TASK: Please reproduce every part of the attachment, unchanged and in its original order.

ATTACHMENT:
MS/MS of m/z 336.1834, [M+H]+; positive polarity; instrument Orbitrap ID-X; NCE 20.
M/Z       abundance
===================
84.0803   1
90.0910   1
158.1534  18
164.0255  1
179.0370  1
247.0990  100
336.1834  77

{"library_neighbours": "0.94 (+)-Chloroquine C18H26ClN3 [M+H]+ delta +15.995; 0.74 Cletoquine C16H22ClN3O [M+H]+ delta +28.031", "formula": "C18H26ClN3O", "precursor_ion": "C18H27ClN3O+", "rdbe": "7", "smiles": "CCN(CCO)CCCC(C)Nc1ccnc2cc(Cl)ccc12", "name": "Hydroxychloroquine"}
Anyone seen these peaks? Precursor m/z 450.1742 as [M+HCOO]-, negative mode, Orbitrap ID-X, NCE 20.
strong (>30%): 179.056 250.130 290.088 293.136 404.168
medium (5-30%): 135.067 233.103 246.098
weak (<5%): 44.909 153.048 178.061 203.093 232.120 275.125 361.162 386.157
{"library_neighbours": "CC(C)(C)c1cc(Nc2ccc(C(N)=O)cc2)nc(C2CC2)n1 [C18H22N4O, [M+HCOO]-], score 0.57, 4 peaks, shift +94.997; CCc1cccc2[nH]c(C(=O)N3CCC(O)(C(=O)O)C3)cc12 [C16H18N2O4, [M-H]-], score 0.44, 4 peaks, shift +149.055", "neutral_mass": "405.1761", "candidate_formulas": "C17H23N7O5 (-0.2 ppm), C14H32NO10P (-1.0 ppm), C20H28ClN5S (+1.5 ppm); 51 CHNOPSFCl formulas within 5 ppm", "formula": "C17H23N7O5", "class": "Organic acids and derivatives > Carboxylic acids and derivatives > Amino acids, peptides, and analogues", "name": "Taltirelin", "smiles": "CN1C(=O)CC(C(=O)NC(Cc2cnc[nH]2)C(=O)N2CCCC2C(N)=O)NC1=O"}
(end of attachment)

MS/MS of m/z 336.1834, [M+H]+; positive polarity; instrument Orbitrap ID-X; NCE 20.
M/Z       abundance
===================
84.0803   1
90.0910   1
158.1534  18
164.0255  1
179.0370  1
247.0990  100
336.1834  77

{"library_neighbours": "0.94 (+)-Chloroquine C18H26ClN3 [M+H]+ delta +15.995; 0.74 Cletoquine C16H22ClN3O [M+H]+ delta +28.031", "formula": "C18H26ClN3O", "precursor_ion": "C18H27ClN3O+", "rdbe": "7", "smiles": "CCN(CCO)CCCC(C)Nc1ccnc2cc(Cl)ccc12", "name": "Hydroxychloroquine"}
Anyone seen these peaks? Precursor m/z 450.1742 as [M+HCOO]-, negative mode, Orbitrap ID-X, NCE 20.
strong (>30%): 179.056 250.130 290.088 293.136 404.168
medium (5-30%): 135.067 233.103 246.098
weak (<5%): 44.909 153.048 178.061 203.093 232.120 275.125 361.162 386.157
{"library_neighbours": "CC(C)(C)c1cc(Nc2ccc(C(N)=O)cc2)nc(C2CC2)n1 [C18H22N4O, [M+HCOO]-], score 0.57, 4 peaks, shift +94.997; CCc1cccc2[nH]c(C(=O)N3CCC(O)(C(=O)O)C3)cc12 [C16H18N2O4, [M-H]-], score 0.44, 4 peaks, shift +149.055", "neutral_mass": "405.1761", "candidate_formulas": "C17H23N7O5 (-0.2 ppm), C14H32NO10P (-1.0 ppm), C20H28ClN5S (+1.5 ppm); 51 CHNOPSFCl formulas within 5 ppm", "formula": "C17H23N7O5", "class": "Organic acids and derivatives > Carboxylic acids and derivatives > Amino acids, peptides, and analogues", "name": "Taltirelin", "smiles": "CN1C(=O)CC(C(=O)NC(Cc2cnc[nH]2)C(=O)N2CCCC2C(N)=O)NC1=O"}